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News

Network Based Protection Insufficient to Thwart Stuxnet

Veracode : 01 October, 2010  (Technical Article)
Veracode comments on the severity of Advanced Persistent Threats like the Stuxnet worm and advises an alternative approach to critical infrastructure security involving the use of code verification techniques to ensure back doors are tightly closed
The Stuxnet worm continues to make headlines, most recently with reports that computers at an Iranian nuclear power plant have been infected, potentially giving hackers the ability to access computer-control systems and compromise plant operations. Security researchers at Veracode say that the Iranian power plant incident is further proof for government agencies in particular that cyber security threats have moved beyond data breaches to impacting the safety of entire nations. This statement follows earlier warnings from the company about vulnerabilities created by third-party software that were associated with the earlier Siemens Stuxnet attack.

Veracode and others in the security community view Stuxnet as particularly worrisome due to its sophistication, ability to steal data and target computer-control systems, and, in many ways, avoid detection. According to Veracode, Stuxnet is the most recent example of an advanced persistent threat (APT), a category of attack primarily for the use of espionage - either at the corporate or government level - that is particularly coordinated and clandestine. There has been a documented rise in APTs, a trend that presents a significant risk to software infrastructure that sits behind porous firewalls.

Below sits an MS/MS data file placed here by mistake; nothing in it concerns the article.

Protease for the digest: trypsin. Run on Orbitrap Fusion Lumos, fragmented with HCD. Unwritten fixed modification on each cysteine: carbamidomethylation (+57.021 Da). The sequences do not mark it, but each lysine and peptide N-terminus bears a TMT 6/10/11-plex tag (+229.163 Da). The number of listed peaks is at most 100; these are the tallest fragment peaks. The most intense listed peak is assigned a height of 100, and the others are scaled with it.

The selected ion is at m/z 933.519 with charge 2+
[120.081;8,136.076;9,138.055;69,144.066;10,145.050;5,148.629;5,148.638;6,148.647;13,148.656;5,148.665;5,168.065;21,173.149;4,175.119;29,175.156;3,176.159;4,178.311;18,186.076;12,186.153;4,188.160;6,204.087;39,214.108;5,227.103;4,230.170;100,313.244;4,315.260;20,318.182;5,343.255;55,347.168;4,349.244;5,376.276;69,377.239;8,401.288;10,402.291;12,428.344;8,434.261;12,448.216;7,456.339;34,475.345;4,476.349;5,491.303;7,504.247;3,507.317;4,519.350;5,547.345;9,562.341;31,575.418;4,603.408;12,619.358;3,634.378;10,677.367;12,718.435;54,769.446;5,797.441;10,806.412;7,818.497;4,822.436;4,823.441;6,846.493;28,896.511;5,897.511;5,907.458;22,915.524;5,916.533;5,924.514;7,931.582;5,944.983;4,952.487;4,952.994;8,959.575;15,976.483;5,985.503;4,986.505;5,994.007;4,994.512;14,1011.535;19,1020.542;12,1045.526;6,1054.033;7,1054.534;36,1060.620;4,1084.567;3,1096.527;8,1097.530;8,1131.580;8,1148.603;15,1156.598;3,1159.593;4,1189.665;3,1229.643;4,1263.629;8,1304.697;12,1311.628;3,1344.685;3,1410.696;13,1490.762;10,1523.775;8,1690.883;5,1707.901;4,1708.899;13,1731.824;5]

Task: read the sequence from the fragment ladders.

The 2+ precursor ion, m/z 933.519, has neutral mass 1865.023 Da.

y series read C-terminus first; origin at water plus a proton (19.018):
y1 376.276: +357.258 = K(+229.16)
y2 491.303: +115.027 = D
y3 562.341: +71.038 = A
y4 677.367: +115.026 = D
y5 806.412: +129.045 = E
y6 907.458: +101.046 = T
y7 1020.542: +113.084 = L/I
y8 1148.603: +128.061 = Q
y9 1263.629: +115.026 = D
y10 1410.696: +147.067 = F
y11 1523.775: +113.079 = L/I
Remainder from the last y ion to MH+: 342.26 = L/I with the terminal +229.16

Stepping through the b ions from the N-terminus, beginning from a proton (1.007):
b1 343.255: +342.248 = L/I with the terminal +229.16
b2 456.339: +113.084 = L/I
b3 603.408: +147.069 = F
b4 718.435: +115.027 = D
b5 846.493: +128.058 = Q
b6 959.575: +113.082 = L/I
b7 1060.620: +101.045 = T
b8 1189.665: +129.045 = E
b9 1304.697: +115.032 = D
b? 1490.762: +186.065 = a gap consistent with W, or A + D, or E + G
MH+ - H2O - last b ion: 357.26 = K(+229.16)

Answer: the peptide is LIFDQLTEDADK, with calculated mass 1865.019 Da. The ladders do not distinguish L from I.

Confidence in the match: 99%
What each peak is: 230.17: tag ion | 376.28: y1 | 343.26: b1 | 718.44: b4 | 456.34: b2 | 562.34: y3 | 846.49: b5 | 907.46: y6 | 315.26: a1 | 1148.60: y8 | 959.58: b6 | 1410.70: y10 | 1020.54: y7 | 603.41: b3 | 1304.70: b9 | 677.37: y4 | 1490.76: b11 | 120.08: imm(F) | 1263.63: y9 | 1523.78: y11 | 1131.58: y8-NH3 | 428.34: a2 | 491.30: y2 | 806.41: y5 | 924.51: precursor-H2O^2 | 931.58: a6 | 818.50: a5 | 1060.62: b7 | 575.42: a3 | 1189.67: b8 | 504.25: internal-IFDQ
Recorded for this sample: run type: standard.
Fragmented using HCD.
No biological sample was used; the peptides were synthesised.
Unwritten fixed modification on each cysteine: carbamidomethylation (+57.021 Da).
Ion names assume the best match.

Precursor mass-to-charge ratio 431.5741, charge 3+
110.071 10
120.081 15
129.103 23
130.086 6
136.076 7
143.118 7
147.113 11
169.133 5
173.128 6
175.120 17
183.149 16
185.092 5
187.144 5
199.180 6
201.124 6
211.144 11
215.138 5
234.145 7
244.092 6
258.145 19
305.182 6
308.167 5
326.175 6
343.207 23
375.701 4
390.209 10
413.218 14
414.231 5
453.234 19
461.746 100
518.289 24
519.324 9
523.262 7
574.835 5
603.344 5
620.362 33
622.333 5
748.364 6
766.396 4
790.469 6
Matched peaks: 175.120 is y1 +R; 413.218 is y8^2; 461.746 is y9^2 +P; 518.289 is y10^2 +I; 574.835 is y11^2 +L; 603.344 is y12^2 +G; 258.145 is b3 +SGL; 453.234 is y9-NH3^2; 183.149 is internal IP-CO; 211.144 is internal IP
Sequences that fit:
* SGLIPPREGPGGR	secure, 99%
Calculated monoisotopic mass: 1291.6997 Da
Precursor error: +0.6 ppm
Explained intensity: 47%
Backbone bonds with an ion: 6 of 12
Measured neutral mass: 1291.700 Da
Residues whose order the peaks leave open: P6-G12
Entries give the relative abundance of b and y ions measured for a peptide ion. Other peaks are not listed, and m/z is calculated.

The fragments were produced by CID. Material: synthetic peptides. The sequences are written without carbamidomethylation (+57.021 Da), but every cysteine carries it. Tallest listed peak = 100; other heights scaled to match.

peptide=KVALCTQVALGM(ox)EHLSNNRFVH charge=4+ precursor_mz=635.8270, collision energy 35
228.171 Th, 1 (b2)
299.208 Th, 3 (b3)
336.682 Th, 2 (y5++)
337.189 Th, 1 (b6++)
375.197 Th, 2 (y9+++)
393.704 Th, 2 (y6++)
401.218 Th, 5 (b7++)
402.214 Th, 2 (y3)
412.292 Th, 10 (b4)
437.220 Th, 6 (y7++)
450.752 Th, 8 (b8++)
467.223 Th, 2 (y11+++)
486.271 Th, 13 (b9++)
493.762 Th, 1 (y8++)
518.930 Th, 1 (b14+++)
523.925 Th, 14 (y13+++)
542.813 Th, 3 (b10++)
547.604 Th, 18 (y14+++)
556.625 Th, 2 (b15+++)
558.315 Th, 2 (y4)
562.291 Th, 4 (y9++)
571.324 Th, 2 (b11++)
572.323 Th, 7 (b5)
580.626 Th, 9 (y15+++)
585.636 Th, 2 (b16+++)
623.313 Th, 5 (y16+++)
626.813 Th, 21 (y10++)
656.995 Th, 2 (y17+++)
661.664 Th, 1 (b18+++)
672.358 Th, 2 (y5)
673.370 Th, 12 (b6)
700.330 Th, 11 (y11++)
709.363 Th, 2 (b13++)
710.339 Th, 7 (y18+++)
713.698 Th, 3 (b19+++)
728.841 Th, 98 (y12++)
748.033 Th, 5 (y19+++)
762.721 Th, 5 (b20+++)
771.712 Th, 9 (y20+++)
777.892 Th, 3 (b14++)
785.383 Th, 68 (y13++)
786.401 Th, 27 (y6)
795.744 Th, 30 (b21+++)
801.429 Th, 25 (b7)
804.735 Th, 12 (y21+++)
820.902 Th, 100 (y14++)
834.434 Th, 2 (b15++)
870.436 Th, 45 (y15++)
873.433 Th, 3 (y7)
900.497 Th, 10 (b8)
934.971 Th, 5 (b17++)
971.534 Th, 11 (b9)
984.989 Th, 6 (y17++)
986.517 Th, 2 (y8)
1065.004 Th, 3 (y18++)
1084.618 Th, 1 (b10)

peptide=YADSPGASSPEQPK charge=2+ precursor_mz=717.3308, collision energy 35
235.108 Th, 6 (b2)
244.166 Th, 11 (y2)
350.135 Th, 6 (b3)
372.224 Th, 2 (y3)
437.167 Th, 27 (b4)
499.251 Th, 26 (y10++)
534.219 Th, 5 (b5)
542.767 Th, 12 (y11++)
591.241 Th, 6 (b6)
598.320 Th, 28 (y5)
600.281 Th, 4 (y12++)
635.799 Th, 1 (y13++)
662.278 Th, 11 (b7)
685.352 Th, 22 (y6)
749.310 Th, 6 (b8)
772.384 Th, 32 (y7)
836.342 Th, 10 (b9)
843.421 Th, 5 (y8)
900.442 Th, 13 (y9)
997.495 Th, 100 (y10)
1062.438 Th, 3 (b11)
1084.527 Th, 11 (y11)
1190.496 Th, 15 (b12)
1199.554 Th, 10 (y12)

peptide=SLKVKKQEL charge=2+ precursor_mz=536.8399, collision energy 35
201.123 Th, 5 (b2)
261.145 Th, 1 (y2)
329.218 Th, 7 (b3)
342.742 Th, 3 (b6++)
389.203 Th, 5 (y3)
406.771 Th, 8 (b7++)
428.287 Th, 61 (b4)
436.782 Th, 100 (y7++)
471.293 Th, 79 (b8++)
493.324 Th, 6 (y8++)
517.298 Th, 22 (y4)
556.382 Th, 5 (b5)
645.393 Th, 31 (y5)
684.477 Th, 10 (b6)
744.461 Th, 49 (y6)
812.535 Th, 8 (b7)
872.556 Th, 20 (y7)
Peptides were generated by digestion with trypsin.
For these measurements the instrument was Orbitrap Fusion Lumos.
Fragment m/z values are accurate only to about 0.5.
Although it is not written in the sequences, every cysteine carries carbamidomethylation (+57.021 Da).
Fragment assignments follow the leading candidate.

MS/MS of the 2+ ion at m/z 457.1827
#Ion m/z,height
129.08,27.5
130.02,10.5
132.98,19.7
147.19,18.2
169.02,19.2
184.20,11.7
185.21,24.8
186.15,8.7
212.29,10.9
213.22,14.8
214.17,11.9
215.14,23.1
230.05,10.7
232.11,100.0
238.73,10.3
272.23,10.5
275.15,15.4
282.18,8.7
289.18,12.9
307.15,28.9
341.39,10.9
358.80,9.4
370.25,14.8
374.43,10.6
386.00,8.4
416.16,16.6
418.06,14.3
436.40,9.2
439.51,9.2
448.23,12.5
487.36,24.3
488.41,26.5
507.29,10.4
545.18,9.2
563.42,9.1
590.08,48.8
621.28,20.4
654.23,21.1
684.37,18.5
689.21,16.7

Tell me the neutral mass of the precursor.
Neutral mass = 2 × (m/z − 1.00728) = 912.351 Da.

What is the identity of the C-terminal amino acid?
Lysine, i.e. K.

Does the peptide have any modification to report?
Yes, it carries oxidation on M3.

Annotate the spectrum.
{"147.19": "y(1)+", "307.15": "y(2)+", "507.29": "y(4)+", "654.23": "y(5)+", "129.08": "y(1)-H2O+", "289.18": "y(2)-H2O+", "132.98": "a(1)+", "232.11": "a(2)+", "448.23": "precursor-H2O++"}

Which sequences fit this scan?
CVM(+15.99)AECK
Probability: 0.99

"For far too long cyber security efforts have focused on network-based approaches to thwarting advanced persistent threats," said Matt Moynahan, CEO, Veracode. "It's critical for governments and corporations to quickly connect the dots between cyber security and the need for software assurance. Cyber security efforts must include a focus on securing our nation's software infrastructure given that is where the vast majority of exploitable vulnerabilities lie. The recent Iranian power plant episode is a clear example of the ease of exploiting insecure software."

Findings from Veracode's "State of Software Security Report: Volume 2" reinforce the fact that vulnerable third-party software creates significant attack opportunities for hackers interested in sabotage. In fact, based on security testing results, third-party suppliers failed to achieve acceptable security standards 81 percent of the time. Common risks such as cross-site scripting, SQL injections and potential security backdoors weaken the software supply chain and put organizations, or in this case, entire nations, at risk. Given the amount of third-party code incorporated into applications (sometimes accounting for up to 70 percent), testing and verifying the software system in its fully-integrated final form should be a requirement.

For additional perspectives on Stuxnet, read the related blog post by Veracode CTO Chris Wysopal, "More Vulnerabilities Discovered in Siemens Software." Additionally, the company's State of Software Security: Volume 2 can be downloaded by visiting the Veracode web site.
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